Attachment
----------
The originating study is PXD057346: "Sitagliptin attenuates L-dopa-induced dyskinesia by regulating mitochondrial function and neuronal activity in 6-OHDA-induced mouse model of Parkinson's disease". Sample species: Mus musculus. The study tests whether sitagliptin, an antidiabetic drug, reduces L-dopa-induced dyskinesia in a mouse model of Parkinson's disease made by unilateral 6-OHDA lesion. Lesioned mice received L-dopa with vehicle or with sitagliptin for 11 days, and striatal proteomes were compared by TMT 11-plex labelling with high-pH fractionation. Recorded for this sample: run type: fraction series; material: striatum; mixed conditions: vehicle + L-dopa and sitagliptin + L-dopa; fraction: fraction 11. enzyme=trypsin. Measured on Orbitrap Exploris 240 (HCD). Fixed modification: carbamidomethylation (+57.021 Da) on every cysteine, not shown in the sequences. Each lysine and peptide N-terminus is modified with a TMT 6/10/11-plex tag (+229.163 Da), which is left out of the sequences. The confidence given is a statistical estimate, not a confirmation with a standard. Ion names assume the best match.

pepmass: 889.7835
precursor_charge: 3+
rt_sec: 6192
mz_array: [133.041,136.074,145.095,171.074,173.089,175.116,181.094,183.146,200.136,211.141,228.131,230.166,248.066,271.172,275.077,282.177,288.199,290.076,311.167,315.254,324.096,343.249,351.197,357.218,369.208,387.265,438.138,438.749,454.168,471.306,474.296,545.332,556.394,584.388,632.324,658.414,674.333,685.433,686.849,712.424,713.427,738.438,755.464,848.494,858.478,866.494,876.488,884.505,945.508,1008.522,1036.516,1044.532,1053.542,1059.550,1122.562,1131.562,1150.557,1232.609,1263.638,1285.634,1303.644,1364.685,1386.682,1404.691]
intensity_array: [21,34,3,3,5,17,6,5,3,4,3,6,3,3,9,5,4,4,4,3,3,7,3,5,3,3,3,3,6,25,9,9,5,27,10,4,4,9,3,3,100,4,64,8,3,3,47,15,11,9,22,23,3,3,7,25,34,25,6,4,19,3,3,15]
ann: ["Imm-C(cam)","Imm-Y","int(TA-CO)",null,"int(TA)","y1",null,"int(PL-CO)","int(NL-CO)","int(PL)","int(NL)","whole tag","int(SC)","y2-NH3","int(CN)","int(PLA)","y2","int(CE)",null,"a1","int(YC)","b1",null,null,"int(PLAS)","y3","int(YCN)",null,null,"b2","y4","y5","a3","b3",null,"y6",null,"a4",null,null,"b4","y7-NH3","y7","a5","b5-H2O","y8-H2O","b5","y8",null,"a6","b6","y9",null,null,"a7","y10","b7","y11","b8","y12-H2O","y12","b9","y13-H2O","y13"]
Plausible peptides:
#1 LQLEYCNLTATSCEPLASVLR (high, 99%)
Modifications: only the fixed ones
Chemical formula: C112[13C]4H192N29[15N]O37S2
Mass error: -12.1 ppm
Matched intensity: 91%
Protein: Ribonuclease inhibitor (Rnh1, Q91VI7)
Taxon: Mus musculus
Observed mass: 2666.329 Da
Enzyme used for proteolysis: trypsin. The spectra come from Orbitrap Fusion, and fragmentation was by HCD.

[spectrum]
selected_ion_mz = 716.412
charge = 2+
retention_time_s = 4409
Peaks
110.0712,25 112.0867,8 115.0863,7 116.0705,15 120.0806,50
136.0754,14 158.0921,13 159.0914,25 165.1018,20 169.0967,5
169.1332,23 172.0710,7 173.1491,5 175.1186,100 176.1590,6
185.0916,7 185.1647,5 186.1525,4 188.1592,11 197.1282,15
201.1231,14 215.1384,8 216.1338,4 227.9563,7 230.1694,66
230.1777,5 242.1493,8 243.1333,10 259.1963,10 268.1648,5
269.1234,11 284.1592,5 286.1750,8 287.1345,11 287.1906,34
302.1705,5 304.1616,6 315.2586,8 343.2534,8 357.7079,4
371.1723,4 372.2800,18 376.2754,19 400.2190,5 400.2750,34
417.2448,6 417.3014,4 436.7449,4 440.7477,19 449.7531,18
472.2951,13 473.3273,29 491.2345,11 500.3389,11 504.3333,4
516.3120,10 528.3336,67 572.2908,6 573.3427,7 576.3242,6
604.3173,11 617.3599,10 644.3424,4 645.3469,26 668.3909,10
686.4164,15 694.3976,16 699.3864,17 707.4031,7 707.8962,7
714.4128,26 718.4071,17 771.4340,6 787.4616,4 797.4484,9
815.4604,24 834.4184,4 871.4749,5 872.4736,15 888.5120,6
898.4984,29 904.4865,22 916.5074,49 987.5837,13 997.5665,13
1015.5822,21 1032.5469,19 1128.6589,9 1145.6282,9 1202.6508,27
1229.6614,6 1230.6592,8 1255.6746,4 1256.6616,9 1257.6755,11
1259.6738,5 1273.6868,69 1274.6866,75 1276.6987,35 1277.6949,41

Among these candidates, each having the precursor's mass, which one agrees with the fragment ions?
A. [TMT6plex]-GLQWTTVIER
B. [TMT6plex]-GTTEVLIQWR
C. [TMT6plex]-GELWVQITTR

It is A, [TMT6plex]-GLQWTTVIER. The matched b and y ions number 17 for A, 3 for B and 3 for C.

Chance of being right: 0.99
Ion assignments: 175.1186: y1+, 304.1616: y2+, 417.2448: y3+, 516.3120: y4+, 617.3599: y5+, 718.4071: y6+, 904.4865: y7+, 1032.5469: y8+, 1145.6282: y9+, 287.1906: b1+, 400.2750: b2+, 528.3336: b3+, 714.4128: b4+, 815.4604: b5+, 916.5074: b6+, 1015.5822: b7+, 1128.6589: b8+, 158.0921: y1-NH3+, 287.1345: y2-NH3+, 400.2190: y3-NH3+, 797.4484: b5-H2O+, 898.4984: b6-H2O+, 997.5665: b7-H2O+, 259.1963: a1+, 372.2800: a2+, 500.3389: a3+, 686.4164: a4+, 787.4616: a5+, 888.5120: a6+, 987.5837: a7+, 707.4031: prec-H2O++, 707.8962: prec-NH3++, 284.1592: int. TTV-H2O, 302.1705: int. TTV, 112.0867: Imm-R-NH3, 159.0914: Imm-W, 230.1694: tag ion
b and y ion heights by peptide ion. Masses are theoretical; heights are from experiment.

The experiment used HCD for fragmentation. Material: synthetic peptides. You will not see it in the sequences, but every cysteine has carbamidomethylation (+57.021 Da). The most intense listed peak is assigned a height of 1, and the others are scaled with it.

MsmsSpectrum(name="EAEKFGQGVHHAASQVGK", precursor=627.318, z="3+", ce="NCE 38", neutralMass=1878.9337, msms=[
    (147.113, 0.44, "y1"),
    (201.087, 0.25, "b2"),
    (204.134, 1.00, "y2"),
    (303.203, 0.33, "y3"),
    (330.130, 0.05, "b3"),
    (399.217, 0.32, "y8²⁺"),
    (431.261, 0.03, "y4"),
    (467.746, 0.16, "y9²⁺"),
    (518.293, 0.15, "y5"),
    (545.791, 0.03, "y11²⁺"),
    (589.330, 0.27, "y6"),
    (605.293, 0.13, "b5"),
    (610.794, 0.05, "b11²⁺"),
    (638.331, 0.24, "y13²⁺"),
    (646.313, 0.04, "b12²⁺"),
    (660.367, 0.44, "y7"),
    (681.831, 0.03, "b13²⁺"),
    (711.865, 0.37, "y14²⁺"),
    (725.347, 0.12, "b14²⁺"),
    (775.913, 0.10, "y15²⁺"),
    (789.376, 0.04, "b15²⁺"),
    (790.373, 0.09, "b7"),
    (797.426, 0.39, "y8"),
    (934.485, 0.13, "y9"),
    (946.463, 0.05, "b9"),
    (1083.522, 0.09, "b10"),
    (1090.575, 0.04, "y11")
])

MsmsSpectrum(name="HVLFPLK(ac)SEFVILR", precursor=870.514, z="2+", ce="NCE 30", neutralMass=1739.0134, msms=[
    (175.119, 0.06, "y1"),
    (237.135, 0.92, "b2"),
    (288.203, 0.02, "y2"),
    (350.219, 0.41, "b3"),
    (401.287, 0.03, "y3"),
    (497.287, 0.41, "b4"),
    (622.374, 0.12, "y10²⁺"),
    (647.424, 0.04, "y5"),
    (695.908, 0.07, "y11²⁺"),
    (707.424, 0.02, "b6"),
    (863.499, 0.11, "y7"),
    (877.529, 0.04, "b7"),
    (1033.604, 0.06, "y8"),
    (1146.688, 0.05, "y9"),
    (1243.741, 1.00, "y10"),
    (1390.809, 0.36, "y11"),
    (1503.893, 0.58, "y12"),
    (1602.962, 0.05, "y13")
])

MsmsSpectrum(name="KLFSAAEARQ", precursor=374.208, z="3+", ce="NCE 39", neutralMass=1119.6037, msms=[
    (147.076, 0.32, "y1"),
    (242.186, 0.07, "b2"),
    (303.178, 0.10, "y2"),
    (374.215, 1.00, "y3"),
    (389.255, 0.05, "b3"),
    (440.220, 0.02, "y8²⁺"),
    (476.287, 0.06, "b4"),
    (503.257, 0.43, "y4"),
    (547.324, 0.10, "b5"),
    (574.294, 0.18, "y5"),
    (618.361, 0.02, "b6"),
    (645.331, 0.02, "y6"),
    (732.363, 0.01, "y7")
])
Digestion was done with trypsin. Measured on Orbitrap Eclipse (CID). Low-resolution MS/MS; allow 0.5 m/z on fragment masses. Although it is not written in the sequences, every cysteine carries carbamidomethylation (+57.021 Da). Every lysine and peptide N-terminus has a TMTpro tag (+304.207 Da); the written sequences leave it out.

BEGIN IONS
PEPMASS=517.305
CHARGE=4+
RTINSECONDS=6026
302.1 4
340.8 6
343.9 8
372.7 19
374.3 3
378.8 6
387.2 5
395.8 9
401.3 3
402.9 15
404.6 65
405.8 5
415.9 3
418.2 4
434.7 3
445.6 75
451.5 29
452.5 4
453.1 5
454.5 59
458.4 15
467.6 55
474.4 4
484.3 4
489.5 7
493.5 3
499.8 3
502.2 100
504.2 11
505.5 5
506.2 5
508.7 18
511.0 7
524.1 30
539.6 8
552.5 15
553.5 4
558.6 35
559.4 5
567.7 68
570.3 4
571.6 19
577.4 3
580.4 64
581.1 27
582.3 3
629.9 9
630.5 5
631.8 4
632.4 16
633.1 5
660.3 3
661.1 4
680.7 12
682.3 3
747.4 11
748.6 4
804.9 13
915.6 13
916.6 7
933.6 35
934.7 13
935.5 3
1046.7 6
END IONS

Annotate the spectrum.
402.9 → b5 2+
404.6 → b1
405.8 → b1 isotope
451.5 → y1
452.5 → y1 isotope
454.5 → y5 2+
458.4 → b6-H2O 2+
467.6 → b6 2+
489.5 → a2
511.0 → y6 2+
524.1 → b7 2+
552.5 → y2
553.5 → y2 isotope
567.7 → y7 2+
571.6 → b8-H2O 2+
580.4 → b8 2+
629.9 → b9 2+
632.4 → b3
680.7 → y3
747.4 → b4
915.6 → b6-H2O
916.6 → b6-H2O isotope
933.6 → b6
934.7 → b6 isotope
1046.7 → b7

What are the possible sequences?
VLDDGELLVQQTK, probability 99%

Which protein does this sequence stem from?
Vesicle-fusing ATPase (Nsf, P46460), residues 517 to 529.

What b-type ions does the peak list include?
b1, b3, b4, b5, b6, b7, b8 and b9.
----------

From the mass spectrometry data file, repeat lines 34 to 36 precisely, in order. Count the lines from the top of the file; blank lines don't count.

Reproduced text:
516.3120,10 528.3336,67 572.2908,6 573.3427,7 576.3242,6
604.3173,11 617.3599,10 644.3424,4 645.3469,26 668.3909,10
686.4164,15 694.3976,16 699.3864,17 707.4031,7 707.8962,7